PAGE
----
Uwamahoro, Jean (2011) An analysis of sources and predictability of geomagnetic storms. PhD thesis, Rhodes University.
Solar transient eruptions are the main cause of interplanetary-magnetospheric disturbances leading to the phenomena known as geomagnetic storms. Eruptive solar events such as coronal mass ejections (CMEs) are currently considered the main cause of geomagnetic storms (GMS). GMS are strong perturbations of the Earth’s magnetic field that can affect space-borne and ground-based technological systems. The solar-terrestrial impact on modern technological systems is commonly known as Space Weather. Part of the research study described in this thesis was to investigate and establish a relationship between GMS (periods with Dst ≤ −50 nT) and their associated solar and interplanetary (IP) properties during solar cycle (SC) 23. Solar and IP geoeffective properties associated with or without CMEs were investigated and used to qualitatively characterise both intense and moderate storms. The results of this analysis specifically provide an estimate of the main sources of GMS during an average 11-year solar activity period. This study indicates that during SC 23, the majority of intense GMS (83%) were associated with CMEs, while the non-associated CME storms were dominant among moderate storms. GMS phenomena are the result of a complex and non-linear chaotic system involving the Sun, the IP medium, the magnetosphere and ionosphere, which make the prediction of these phenomena challenging. This thesis also explored the predictability of both the occurrence and strength of GMS. Due to their nonlinear driving mechanisms, the prediction of GMS was attempted by the use of neural network (NN) techniques, known for their non-linear modelling capabilities. To predict the occurrence of storms, a combination of solar and IP parameters were used as inputs in the NN model that proved to predict the occurrence of GMS with a probability of 87%. Using the solar wind (SW) and IP magnetic field (IMF) parameters, a separate NN-based model was developed to predict the storm-time strength as measured by the global Dst and ap geomagnetic indices, as well as by the locally measured K-index. The performance of the models was tested on data sets which were not part of the NN training process. The results obtained indicate that NN models provide a reliable alternative method for empirically predicting the occurrence and strength of GMS on the basis of solar and IP parameters. The demonstrated ability to predict the geoeffectiveness of solar and IP transient events is a key step in the goal towards improving space weather modelling and prediction.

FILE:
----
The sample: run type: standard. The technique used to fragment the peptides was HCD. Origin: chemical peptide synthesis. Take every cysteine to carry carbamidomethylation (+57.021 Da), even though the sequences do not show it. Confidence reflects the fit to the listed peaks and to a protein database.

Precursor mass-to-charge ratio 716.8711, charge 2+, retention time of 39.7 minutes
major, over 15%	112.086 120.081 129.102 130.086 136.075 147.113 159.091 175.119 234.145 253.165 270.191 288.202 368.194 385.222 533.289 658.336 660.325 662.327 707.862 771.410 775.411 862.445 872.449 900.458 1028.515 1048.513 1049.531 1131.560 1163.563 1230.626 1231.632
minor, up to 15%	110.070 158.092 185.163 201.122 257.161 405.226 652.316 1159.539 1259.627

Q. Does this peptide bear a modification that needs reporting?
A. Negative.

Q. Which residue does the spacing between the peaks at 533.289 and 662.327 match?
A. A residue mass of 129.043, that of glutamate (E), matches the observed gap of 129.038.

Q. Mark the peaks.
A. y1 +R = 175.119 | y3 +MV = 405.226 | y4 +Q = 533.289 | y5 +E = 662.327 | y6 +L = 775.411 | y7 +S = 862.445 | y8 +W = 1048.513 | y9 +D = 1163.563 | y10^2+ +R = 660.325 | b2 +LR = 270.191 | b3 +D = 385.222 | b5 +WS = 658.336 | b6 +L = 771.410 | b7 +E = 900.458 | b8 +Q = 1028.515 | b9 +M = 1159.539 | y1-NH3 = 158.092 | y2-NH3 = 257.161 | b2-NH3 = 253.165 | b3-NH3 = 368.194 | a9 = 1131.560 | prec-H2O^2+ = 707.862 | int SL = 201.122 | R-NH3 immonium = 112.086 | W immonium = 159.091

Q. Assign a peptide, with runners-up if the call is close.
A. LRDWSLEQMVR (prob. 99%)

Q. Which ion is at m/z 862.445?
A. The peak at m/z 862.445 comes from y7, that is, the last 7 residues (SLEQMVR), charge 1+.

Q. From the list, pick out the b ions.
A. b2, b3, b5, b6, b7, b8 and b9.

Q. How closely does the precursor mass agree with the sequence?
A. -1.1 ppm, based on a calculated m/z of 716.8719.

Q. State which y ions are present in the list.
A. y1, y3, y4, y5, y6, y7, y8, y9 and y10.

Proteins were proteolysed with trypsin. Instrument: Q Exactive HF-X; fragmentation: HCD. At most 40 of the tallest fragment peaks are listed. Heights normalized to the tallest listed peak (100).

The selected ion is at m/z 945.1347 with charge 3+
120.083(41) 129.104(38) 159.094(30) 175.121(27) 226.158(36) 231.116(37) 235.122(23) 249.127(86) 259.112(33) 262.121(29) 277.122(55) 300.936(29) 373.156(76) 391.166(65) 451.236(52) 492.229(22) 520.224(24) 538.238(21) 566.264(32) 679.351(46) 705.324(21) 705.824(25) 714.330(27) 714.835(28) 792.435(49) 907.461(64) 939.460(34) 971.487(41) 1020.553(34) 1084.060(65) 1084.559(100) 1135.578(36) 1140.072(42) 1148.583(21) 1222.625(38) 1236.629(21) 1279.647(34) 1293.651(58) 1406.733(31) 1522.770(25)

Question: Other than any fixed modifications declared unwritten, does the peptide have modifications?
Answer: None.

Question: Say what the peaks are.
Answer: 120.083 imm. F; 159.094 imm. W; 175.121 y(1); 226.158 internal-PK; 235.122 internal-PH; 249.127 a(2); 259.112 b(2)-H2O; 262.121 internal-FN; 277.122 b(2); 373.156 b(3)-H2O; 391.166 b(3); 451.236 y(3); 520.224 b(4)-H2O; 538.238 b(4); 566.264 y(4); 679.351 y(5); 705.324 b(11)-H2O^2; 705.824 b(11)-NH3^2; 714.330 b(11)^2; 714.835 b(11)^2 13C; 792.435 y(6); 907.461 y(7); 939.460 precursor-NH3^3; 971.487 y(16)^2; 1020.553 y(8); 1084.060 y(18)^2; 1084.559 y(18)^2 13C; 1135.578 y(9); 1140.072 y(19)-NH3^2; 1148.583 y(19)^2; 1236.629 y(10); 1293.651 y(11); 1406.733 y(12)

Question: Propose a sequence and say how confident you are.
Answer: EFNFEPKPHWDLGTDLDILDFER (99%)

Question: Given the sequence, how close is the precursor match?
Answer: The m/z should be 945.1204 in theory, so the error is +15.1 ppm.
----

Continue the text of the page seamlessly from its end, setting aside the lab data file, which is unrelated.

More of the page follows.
|Item Type:||Thesis (PhD)|
|Uncontrolled Keywords:||Ionospheric storms, Solar flares, Interplanetary magnetic fields, Magnetospheric substorms, Coronal mass ejections, Space environment, Neural networks|
|Subjects:||Q Science > QC Physics > Geomagnetism|
|Divisions:||Faculty > Faculty of Science > Physics & Electronics|
|Deposited By:||Ms Chantel Clack|
|Deposited On:||31 May 2012 07:35|
|Last Modified:||31 May 2012 07:35|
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